91 F3d 797 Purtle v. Eldridge Auto Sales Inc

91 F.3d 797

65 USLW 2122

Renee PURTLE, Plaintiff-Appellee,
ELDRIDGE AUTO SALES, INC., Defendant-Appellant.

No. 95-5631.

United States Court of Appeals,
Sixth Circuit.

Argued May 20, 1996.
Decided Aug. 1, 1996.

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Marla K. Williams (argued), Rural Legal Services of Tennessee, Cookeville, TN, Craig P. Fickling, Jr. (briefed), Cookeville, TN, for Plaintiff-Appellee.


William A. Cameron (briefed), Cameron & Cameron, Cookeville, TN, Chantal M. Eldridge (argued and briefed), Cookeville, TN, for Defendant-Appellant.


Before: DAUGHTREY and MOORE, Circuit Judges; FORESTER, District Judge.*


FORESTER, District Judge.


The appellant, Eldridge Auto Sales, Inc. ("Eldridge"), appeals the final judgment of the United States District Court for the Middle District of Tennessee, Northeast Division, entered against Eldridge for $1,000.00 in statutory damages and $5,444.05 in attorney's fees and costs pursuant to the Truth in Lending Act (the "TILA"), 15 U.S.C. § 1601, et seq. We affirm.


* The facts of this case are largely undisputed. On July 23, 1993, the appellee, Renee Purtle, purchased a 1986 Chevrolet Blazer from Eldridge. Because she did not have the funds to pay cash for the car, Purtle requested financing from Eldridge and filled out a credit application. On her credit application, Purtle allegedly made several material misrepresentations regarding her employment. Because of these alleged misrepresentations, Eldridge agreed to extend credit to Purtle to purchase the car.


Pursuant to the sale, the parties executed two documents: (1) a Bill of Sale and Car Invoice, and (2) a Conditional Sales Contract. These two documents constitute the entire agreement of the parties. Under the terms of both the Bill of Sale and the Conditional Sales Contract, Purtle was to make weekly payments of $60.00 to Eldridge until the balance of $6,890.60 was paid. Although Purtle made several installment payments to Eldridge, many were late and several tendered checks were worthless. After Purtle defaulted on her payments for several consecutive weeks, Eldridge repossessed the car.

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On January 11, 1994, Eldridge filed a state civil warrant against Purtle to recover $823.00, the amount past due and owing on the Blazer. On July 22, 1994, Purtle filed a separate action in federal court against Eldridge, alleging various violations of the TILA. Purtle also removed Eldridge's state civil warrant to federal court based on pendent jurisdiction. Eldridge subsequently filed a motion to remand the state civil warrant to state court and a motion to dismiss the federal action. The district court granted Eldridge's motion to remand, but denied its motion to dismiss. Purtle then filed a motion for partial summary judgment on the issue of Eldridge's TILA liability. Five days prior to trial, Eldridge sought to assert a counter-claim against Purtle alleging fraud and promissory fraud. The district court granted Purtle's motion for partial summary judgment, leaving damages as the only issue to be litigated at trial. In the same order, the district court denied Eldridge's motion for leave to file the counter-claim.


On February 6, 1995, a bench trial was held on the issue of the appropriate statutory damages and attorney's fees to be awarded under the TILA. After hearing proof and receiving affidavits from Purtle's attorneys, the district court entered final judgment on March 9, 1995, awarding Purtle $1,000.00 in statutory damages and $5,444.05 in attorney's fees and costs. Eldridge filed a timely notice of appeal.



Eldridge submits the following issues for review:


(1) Whether Purtle is entitled to recover statutory damages under the TILA despite the fact that she fraudulently induced Eldridge to enter into the credit agreement upon which her damages are based and admits that she suffered no actual damages and fully understood all of her credit terms; and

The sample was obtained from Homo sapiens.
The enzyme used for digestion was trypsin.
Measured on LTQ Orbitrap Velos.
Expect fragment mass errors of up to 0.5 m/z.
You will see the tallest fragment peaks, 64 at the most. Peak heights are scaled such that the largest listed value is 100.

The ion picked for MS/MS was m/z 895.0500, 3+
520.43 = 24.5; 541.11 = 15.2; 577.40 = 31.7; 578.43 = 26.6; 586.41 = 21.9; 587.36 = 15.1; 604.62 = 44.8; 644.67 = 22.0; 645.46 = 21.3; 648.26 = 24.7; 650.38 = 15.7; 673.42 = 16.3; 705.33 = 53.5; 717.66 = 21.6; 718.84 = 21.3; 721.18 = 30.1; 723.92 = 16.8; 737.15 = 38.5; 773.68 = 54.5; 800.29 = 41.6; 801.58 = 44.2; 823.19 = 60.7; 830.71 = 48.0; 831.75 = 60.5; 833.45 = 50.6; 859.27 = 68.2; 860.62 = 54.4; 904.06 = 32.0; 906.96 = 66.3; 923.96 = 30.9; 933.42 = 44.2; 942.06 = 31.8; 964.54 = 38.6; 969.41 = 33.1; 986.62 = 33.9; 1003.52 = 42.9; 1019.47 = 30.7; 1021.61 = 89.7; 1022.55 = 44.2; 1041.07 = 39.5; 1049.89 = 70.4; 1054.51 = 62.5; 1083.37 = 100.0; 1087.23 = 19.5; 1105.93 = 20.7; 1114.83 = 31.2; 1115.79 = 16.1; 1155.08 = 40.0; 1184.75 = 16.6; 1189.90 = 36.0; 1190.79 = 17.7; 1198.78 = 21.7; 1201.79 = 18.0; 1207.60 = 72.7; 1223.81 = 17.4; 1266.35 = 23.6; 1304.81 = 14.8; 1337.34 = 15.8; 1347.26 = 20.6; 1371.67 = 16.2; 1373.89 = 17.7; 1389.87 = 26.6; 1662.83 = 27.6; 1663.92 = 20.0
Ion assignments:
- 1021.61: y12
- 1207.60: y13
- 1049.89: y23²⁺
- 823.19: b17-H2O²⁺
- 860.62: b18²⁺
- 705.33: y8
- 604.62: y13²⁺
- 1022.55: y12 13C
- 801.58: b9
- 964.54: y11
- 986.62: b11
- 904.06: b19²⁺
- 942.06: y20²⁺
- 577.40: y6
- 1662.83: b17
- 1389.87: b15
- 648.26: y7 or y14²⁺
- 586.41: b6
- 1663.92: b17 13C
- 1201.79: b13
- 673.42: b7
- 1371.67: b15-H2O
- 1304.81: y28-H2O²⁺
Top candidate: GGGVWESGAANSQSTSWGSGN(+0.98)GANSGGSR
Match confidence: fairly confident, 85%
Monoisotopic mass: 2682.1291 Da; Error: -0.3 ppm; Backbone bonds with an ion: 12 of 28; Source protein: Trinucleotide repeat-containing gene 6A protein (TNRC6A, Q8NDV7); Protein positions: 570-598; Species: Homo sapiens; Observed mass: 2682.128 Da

(2) Whether Purtle's award of attorney's fees was excessive in light of her fraudulent inducement of the credit agreement, Eldridge's lack of culpability or bad faith, the Congressional purpose underlying the TILA, and Purtle's actual recovery.


This Court reviews the district court's award of statutory damages under the TILA under the de novo standard of review, Holmes v. Donovan, 984 F.2d 732, 735 (6th Cir.1993), and its award of attorney's fees and costs for an abuse of discretion, Wrenn v. Gould, 808 F.2d 493, 504 (6th Cir.1987).



Enacted in 1968, the TILA imposes mandatory disclosure requirements on those who extend credit to consumers. 15 U.S.C. § 1601, et seq. The TILA was specifically designed to remedy problems that had developed from the rapidly expanding use of consumer credit in the 1960s. The purpose of the TILA, as stated by Congress, is as follows:


It is the purpose of this title ... to assure a meaningful disclosure of credit terms so that the consumer will be able to compare more readily the various credit terms available to him and avoid the uninformed use of credit....


15 U.S.C. § 1601(a). The Federal Reserve Board has been delegated the power to promulgate regulations to carry out the TILA's purpose. 15 U.S.C. § 1604. These regulations, among other things, mandate specific disclosures in credit transactions. See 12 C.F.R. § 226. In the event that a creditor fails to disclose any of the credit terms required under the TILA and its regulations, a consumer may bring a civil action against the creditor. 15 U.S.C. § 1640. If a violation is proven, the consumer may recover twice the amount of the finance charge (but not less than $100.00 nor more than $1,000.00). Id. at § 1640(a)(2)(A). The purpose of the statutory recovery is "to encourage lawsuits by individual consumers as a means of enforcing creditor compliance with the Act." Watkins v. Simmons & Clark, Inc., 618 F.2d 398, 399 (6th Cir.1980). The TILA also permits recovery of reasonable attorney's fees and costs. 15 U.S.C. § 1640(a)(3). A plaintiff in a TILA case need not prove that he or she suffered actual monetary damages in order to recover the statutory damages and attorney's fees. Watkins, 618 F.2d at 399. Nor is it necessary to show that the consumer was actually misled or deceived by an ambiguous credit term in order to prevail. Smith v. Chapman, 614 F.2d 968, 971 (5th Cir.1980); Millhollin v. Ford Motor Credit Co., 531 F.Supp. 379, 386 (D.C.Or.1981).